What could journalism be, on the other side of our worst tendencies? What are we afraid of giving up to get there? Who is afraid of giving up their power?

We could be different, if we could be brave enough, if we could be wise enough. We could be better.

The greatest demand for being good is always placed on the shoulders of those with the least amount of power. It is our society’s most effective way of ensuring those with power not only keep it but accumulate more while holding those without responsible for their lack. This isn’t news to anyone who moves through a world that won’t let them forget their class or race or gender or any other descriptor or identity that results in being held to a standard whose burden only benefits more powerful people. Journalism plays a required role in enabling or exposing these structures.

It’s a hard time to be in our newsrooms. But it is a hard time to be almost everywhere else too. And while we are attacked for many things we have no control over and many things that just aren’t true, we still have a lot of power. Not as much we’d like to have, but we damn sure have more power than the people who make up our audiences. And we have to use it better if we are to be worthy of it.

We’ll publish articles and editorials about how people of color are arrested at far higher rates than white people because they are unfairly targeted by police and in the police blotter still publish the full names of everyone arrested because it’s good for page views.

Fully 1/3 of people in the United States are experiencing or on the cusp of poverty, barely able to make ends meet, deciding which meal they will skip or which medication to stop taking while barely a few percent of news coverage in the past few years covered poverty and most of that content is about people and not news that would serve them. Oh, but please buy a subscription or donate, because journalism is essential.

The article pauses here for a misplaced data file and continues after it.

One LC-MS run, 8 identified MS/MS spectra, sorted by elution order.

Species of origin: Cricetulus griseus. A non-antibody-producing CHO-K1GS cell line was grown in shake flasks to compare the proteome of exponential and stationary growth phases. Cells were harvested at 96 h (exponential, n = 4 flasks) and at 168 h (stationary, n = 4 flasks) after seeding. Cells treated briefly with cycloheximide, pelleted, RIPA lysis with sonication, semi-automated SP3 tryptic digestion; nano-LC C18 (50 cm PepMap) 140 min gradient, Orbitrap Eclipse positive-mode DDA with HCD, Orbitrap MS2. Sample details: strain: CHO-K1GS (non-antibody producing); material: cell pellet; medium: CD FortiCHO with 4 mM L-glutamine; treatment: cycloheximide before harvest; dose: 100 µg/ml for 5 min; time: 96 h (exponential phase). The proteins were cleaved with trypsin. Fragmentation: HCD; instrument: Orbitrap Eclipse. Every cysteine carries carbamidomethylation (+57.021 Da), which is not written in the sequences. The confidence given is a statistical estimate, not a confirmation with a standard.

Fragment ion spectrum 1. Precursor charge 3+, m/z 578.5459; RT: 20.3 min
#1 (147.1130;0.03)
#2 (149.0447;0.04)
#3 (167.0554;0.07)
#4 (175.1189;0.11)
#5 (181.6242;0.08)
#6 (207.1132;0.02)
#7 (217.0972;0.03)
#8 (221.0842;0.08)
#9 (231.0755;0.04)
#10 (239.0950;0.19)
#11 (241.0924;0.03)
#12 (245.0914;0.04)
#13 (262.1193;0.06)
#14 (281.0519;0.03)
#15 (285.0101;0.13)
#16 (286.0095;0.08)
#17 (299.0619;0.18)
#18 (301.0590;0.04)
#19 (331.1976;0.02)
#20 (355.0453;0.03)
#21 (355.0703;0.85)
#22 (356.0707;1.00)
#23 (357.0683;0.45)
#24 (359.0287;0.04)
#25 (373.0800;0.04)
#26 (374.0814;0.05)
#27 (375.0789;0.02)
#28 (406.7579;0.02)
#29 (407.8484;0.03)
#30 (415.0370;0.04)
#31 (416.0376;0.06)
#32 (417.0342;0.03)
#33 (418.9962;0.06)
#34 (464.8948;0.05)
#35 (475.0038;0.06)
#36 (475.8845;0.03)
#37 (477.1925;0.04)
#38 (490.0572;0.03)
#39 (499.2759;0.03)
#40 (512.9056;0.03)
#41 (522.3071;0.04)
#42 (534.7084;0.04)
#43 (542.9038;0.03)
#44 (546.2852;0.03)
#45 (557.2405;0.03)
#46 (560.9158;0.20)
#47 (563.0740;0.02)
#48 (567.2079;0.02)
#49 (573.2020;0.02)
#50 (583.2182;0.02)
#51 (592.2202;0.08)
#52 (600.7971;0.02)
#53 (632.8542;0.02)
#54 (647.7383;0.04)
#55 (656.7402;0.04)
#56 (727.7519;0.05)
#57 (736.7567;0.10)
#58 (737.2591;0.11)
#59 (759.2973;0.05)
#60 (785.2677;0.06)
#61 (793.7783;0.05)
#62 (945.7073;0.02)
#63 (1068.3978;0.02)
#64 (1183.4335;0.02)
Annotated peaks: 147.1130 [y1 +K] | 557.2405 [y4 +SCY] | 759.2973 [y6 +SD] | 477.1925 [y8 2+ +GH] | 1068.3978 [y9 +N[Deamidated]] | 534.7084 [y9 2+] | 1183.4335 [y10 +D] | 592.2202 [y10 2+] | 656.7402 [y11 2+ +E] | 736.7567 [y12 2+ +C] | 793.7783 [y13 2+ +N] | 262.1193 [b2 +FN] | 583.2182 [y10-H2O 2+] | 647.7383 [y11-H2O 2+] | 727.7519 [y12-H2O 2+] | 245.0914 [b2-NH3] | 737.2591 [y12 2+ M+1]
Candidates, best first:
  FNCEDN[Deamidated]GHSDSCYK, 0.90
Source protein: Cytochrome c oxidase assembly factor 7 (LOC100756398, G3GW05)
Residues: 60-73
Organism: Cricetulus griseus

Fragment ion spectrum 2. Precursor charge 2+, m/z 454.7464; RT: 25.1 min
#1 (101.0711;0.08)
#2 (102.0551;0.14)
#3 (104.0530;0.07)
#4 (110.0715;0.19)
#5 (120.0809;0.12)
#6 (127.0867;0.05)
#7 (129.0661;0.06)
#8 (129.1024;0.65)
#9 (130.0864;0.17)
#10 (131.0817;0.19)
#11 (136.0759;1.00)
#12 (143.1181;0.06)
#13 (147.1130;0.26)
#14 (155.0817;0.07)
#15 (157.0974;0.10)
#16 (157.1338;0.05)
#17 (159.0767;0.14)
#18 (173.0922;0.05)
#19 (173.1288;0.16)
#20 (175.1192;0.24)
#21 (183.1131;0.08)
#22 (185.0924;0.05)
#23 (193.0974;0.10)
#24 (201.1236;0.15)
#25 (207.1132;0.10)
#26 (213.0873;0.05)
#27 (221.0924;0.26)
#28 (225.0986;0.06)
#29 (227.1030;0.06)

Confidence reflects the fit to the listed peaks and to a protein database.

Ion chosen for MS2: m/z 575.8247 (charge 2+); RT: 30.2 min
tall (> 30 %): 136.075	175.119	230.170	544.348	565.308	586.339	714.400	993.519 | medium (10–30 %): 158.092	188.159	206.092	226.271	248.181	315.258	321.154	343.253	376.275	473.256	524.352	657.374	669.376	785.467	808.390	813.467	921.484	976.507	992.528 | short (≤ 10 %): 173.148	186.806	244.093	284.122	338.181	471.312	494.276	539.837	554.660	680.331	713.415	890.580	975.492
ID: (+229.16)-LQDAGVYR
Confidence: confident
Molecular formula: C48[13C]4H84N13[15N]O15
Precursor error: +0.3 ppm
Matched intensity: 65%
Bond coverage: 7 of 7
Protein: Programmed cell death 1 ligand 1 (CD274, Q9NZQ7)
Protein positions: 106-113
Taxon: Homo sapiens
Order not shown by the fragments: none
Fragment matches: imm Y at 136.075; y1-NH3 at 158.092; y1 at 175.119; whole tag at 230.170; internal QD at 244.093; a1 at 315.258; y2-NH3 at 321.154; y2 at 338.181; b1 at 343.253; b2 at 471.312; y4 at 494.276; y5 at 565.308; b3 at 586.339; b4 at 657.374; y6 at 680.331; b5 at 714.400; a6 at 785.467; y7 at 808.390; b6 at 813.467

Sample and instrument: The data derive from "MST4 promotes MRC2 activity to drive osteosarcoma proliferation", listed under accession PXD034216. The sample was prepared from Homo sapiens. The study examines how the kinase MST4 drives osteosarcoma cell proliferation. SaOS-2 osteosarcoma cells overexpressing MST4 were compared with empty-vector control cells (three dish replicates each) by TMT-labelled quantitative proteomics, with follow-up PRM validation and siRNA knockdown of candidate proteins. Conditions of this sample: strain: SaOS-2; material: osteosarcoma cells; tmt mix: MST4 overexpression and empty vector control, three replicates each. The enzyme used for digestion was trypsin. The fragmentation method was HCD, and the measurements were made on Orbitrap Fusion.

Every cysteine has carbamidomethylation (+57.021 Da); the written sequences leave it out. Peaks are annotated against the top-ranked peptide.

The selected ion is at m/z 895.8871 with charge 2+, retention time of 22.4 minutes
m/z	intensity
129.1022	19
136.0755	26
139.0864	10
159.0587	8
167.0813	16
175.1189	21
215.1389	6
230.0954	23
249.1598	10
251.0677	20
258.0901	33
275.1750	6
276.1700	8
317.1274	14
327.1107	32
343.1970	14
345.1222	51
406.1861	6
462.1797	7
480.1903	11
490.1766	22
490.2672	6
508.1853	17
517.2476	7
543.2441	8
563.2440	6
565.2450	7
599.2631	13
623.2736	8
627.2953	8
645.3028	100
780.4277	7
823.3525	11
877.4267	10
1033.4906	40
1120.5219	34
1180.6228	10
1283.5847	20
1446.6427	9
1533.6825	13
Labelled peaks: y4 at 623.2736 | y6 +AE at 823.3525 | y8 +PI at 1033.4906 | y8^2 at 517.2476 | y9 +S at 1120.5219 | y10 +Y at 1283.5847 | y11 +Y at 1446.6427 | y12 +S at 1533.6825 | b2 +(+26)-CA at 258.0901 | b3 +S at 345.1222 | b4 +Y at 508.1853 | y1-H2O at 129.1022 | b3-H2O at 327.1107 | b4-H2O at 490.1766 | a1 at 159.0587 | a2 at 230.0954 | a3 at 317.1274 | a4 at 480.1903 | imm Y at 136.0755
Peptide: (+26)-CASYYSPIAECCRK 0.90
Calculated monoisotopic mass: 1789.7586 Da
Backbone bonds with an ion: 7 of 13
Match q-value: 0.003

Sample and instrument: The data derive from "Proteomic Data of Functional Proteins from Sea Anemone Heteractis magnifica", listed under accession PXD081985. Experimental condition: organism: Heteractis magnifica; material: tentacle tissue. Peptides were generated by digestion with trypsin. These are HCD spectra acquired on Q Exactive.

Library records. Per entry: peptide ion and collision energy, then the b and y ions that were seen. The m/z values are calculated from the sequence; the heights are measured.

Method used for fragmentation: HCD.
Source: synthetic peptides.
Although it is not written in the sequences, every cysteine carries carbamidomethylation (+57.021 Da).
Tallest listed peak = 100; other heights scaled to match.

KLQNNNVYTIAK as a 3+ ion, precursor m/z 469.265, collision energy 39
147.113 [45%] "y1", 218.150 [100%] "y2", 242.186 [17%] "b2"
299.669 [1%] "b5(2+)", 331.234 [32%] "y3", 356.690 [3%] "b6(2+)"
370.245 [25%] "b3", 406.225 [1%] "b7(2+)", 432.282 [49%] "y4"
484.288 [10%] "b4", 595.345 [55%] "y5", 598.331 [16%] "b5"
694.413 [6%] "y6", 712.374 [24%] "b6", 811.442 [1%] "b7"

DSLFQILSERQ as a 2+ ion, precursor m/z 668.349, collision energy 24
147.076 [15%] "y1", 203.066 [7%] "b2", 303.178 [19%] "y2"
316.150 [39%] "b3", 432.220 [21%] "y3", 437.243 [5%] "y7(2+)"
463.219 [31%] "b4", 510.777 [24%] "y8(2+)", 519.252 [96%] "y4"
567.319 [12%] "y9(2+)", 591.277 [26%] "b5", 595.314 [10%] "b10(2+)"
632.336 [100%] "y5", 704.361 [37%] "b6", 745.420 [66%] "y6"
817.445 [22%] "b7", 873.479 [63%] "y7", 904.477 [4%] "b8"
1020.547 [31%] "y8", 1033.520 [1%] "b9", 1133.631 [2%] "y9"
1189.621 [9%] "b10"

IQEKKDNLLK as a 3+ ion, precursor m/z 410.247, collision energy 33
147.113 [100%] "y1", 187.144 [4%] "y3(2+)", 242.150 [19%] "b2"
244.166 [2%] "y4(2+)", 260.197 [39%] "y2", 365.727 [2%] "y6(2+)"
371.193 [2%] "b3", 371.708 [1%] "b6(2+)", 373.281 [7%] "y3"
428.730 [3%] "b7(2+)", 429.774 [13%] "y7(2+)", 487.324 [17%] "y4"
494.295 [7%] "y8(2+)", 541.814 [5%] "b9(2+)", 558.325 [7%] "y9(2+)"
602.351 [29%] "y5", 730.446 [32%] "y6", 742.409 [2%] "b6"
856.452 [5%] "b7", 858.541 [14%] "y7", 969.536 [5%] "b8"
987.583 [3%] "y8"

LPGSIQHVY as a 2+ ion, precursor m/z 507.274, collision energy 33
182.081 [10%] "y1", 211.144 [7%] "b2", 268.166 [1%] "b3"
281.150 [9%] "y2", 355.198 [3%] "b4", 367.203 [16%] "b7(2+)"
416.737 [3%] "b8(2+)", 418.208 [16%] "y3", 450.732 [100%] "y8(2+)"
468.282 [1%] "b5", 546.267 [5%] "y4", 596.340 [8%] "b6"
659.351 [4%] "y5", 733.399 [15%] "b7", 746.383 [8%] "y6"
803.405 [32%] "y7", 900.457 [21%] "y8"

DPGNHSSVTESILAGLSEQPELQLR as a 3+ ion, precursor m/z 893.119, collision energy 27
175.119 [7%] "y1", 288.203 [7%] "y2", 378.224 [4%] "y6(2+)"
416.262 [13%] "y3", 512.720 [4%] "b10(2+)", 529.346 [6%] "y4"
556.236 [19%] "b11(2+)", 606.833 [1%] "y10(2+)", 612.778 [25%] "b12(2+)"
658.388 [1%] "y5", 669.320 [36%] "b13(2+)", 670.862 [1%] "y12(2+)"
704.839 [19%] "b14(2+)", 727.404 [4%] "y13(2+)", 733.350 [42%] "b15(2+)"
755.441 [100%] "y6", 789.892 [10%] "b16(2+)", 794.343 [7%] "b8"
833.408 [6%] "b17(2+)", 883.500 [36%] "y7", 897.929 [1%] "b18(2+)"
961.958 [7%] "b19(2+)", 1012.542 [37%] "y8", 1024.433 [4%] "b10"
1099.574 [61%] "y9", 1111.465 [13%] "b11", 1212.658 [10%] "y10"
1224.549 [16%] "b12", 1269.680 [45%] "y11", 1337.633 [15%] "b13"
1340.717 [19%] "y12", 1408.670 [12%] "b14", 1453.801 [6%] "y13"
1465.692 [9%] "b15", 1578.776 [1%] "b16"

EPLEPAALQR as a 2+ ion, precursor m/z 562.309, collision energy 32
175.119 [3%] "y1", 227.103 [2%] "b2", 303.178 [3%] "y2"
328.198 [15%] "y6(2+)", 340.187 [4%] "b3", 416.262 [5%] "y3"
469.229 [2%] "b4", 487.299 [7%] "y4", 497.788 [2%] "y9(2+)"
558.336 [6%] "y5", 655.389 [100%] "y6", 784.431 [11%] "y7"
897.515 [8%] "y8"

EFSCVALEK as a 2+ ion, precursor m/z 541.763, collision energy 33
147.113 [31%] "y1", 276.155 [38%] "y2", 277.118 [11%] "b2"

We will write 400 editorials defending the value and importance of news media but when have we written 400 editorials on behalf of what our audience needs? And don’t get me wrong here, collaboration is my day job and I was thrilled and proud to see that effort and eager to see more but I also recognize what it looks like when newsrooms combine their power in defense of ourselves if we’re not willing to do it for our audiences.

We lurch from one potential savior of journalism to another. It’s stats and data. Pivot to video. Social media. Events. Podcasts. Newsletters. AI. Blockchain. And aren’t you tired?

It is a never-ending list.

None of these things are going to save us.

I remember so clearly how my mother hoped to save herself. If only she could find the right job, or if we walked from sunup to sundown picking up cans from the ditches at the side of the road we’d have enough money to pay a bill. And while the bills mattered, that wasn’t her biggest problem. But dollars are easier to focus on than fixing fractured relationships.

The future of journalism is and always will be people. The thing that will save journalism is people. The ones in our newsrooms and the ones outside our newsrooms. People from all kind of backgrounds and perspectives. People who seek to use their voice to empower others. People who work together. Our future depends on how we treat them, how we include or exclude them, how we represent and serve them and how we invest in them.

Millions of people are watching us, what we say and what we do. Where those two things align and where they diverge. Because what we do, when we do it well, can help them survive. And when we fail, we make survival harder for them and for our industry.

So my first question for journalism, before how we scale or innovate or devise a successful business model is the same question I asked my mother the last time I saw her. A question that I know now she couldn’t answer.

I have to ask it, because it’s the question that should be required of those with power.

Can you be good?

This piece is based on my ignite talk at Newsgeist 2018.

Note on republished posts: In an effort to consolidate and preserve my online work, I'm re-publishing my own writing on this site. Posts will stay live and archived on their original sites for the sake of preserving links (for as long as those sites are still live). Content produced for other publications will remain unique to those publications, but I will include links on my work page.